Carolina Vivas @cvivas64
October 28, 2014
Savasana: Corpse Pose

Savasana: Corpse Pose

Sometimes before I start my yoga classes I take requests, and the number one response is almost always savasana.  When I ask people why they love this pose so much, they talk about how they get to rest, and maybe even nap for a few minutes.  My meditation teacher always says that what we all need most is rest.  There is no doubt that most of us are overworked, overstressed and most definitely overstimulated. So those last ten minutes of yoga can feel like a much needed repose.

After working hard in a yoga class, that last pose feels euphoric. Savasana is done for at least 10 minutes on the back with all the limbs naturally extended outwards, palms facing up and eyes softly closed. It’s a pose that can be done at any time and can serve as a reset button throughout the day or as an aid for inviting more peaceful sleep at night. Corpse pose symbolizes detachment from the physical.  Most of us have a lot of attachments, but the greatest one of all is attachment to the body and fear of death.  When the body takes on the shape of complete surrender, as in savasana, the mind begins to relax and expand.  Our connection to the external things begins to fade.  All the fears, responsibilities and plans move into the background, while a deeper sense of peace arises.

Savasana is one of the most important poses to practice.  The great yoga masters Pattabhi Jois and B.K.S. Iyengar said Savasana is actually the most difficult of all yoga poses, even though it looks like the easiest. For many students, the ability to lie completely still — like a corpse — while being both fully aware of and unattached from the present moment takes much practice and patience. Unlike active, moving, and physically demanding poses, Savasana requires a conscious decision to release the mental chatter and surrender fully into a state of presence. Falling asleep is not the goal of corpse pose.  In fact, the idea is to stay aware for the full duration of the pose so that the mental chatter settles and the awareness moves into higher states of consciousness.  As you allow yourself to sink deeper into the pose, you can begin to release stress, emotions and unconscious patterns that keep you stuck.  Practicing this pose recharges the body, resets the mind and gives you a new and refreshed view of life.  So the next time you find yourself in this underrated pose, take a moment to consciously disconnect and allow yourself to release the urge to control, manage and resist anything that comes up.  Become an observer and let all the ego stuff die away.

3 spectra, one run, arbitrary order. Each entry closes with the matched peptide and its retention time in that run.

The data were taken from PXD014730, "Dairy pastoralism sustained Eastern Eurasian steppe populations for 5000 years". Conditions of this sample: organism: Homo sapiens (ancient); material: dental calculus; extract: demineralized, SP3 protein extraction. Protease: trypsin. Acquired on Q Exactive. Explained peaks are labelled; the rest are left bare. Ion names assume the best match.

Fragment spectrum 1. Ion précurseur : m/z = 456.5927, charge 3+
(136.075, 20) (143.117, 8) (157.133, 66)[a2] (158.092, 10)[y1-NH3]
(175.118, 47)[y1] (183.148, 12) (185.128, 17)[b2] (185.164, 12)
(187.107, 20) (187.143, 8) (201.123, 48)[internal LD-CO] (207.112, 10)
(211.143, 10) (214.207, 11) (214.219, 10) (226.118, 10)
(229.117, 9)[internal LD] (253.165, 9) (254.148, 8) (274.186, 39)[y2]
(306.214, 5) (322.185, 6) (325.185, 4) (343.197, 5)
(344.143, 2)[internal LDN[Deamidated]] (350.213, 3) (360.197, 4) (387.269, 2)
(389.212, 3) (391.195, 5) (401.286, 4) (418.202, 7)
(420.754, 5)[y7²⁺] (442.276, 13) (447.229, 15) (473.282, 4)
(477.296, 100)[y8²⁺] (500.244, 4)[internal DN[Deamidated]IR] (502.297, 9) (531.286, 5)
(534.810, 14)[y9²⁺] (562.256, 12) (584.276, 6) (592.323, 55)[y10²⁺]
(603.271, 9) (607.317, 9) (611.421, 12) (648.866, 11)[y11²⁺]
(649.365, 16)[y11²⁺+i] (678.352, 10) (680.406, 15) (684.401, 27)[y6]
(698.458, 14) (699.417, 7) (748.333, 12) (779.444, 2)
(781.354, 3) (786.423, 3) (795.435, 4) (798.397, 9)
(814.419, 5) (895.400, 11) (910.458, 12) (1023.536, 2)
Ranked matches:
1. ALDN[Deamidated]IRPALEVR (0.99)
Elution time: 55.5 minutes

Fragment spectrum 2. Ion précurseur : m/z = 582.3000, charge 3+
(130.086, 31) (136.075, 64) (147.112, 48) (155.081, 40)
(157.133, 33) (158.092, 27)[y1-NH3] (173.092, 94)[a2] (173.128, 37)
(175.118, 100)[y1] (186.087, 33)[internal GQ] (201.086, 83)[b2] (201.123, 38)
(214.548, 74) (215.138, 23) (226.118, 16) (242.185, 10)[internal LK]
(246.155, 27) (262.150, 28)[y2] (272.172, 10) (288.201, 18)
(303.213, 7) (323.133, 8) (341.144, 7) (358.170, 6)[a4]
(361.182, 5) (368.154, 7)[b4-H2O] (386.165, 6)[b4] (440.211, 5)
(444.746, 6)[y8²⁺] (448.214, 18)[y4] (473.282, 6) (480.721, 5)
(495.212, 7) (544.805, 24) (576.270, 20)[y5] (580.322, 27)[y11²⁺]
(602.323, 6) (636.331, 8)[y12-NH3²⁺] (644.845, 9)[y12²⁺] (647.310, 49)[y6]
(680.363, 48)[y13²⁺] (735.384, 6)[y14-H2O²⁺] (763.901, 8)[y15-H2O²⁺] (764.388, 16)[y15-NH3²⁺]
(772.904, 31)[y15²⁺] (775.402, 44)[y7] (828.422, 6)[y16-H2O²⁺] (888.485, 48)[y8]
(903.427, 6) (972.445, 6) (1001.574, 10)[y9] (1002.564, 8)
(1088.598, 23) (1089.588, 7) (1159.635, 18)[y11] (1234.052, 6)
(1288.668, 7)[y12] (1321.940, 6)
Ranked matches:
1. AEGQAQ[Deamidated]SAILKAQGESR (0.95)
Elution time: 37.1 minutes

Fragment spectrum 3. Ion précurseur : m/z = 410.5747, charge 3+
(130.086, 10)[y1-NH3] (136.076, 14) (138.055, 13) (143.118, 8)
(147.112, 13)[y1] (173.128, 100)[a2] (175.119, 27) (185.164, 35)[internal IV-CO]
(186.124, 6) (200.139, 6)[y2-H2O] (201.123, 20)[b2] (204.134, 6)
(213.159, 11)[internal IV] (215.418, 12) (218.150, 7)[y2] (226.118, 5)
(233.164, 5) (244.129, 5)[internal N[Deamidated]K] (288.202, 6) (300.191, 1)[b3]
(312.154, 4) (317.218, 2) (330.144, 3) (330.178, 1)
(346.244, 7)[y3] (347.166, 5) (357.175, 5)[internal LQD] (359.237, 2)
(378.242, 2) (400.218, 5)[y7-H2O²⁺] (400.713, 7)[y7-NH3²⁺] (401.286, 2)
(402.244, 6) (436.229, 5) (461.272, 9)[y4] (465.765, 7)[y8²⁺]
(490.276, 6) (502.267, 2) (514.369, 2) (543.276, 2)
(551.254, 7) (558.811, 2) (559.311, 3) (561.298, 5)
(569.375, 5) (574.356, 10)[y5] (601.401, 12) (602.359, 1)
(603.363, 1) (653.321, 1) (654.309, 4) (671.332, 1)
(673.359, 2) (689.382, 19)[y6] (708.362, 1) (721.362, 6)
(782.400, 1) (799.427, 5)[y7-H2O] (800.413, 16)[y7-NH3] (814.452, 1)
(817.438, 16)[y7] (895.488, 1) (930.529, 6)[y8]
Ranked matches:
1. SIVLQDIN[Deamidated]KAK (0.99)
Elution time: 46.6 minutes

Try the class below for a nice 20-minute relaxation in the middle of the day or to help you fall asleep at night!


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